Edges Of South-east Asia

The great job challenge

Entrepreneur or employee – which one holds the key to South-east Asia’s growth at a time of rapid change? This is the second article of a four-part series, The Edges Of South-east Asia, that shines a light on the bright spots of creativity and innovation in the region. A joint project of Deloitte, the Economic Development Board and the US-Asean Business Council, the articles focus each week on a specific ‘edge’ or customer segment, geographic market or product that offers high growth potential opportunities in Asean.

A dried goods store in a market on the Thai-Myanmar border. Trends show how South-east Asia’s economy is changing and how people are relying more on technology platforms and entrepreneurship for their livelihoods and less on multinational and government
organisations, says the writer. PHOTO: AGENCE FRANCE-PRESSE

Before the Covid-19 pandemic, Dat was a long-serving employee of a large multinational corporation. He was proud of his job. He had worked hard to get where he was - a fact he often reminded his cousins, who did not study as hard as he did at school. They ended up in odd jobs and running their own small businesses.

Dat's cousins are typical of his compatriots. In the Asia-Pacific region, the informal economy accounts for nearly 60 per cent of non-farm employment.

Informal employment exists out of necessity. It is often a precarious way of making a living. Workers are less protected by regulation than traditional full-time employees. They do not have access to pension plans and they are more at risk of losing their jobs.

The traditional approach of South-east Asian governments to help these more vulnerable workers has been to focus on creating more jobs within the government, state-owned enterprises and multinational corporations.

However, the pandemic has highlighted the vulnerability of the livelihoods of so many people, and we, as a region, need to take a fresh approach.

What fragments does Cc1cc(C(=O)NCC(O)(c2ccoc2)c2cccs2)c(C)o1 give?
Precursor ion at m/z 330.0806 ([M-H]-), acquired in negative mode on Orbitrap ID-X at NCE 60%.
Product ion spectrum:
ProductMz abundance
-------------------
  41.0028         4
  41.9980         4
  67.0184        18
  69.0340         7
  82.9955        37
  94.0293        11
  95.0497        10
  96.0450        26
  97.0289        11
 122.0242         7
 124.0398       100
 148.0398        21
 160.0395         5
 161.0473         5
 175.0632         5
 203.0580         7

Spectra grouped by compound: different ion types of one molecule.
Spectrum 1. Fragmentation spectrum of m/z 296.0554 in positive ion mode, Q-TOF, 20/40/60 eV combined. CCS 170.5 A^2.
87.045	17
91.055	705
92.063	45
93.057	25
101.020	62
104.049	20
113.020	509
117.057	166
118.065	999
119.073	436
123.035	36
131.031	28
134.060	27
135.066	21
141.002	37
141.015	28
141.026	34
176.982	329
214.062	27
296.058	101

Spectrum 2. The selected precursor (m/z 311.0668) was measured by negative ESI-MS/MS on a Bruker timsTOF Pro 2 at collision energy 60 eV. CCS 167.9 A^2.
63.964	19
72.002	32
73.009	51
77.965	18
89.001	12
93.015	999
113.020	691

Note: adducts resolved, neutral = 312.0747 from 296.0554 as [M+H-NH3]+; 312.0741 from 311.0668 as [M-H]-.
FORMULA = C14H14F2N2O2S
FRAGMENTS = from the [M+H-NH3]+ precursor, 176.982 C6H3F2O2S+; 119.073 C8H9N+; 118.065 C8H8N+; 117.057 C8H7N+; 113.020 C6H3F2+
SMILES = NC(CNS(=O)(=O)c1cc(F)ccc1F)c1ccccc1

From jobs to income

Dat, for example, found himself unemployed and without an income, while his cousins were left relatively unscathed. Putting his ego aside, he called one of his cousins for advice. He sighed at the list of suggestions: deliver food, start a business selling masks, privately tutor students and the like. Yet, he knew he had to do something.

So Dat made his first foray into the gig economy: He became a Grab driver. This allowed him to make just enough money for his family's daily expenses. But he knew it was not a long-term solution. He had always been a keen baker so, with the encouragement of his wife, he also started a business selling his delicious muffins online.

Dat's story shows that one solution for a more resilient economy has always been in our midst - entrepreneurship. Over the past decade, technology has lowered the barriers to entry for many sectors while creating new avenues for entrepreneurs to flourish.

Moreover, entrepreneurs can spur even more entrepreneurship when they create platforms - such as Grab and Shopee - that can support and accelerate more entrepreneurial growth.

These trends show how the region's economy is changing and how people like Dat are relying more on technology platforms and entrepreneurship for their livelihoods and less on multinational and government organisations.

To support this shift, governments must focus less on the old paradigms of job creation and more on income generation by developing better regulatory structures and safety nets.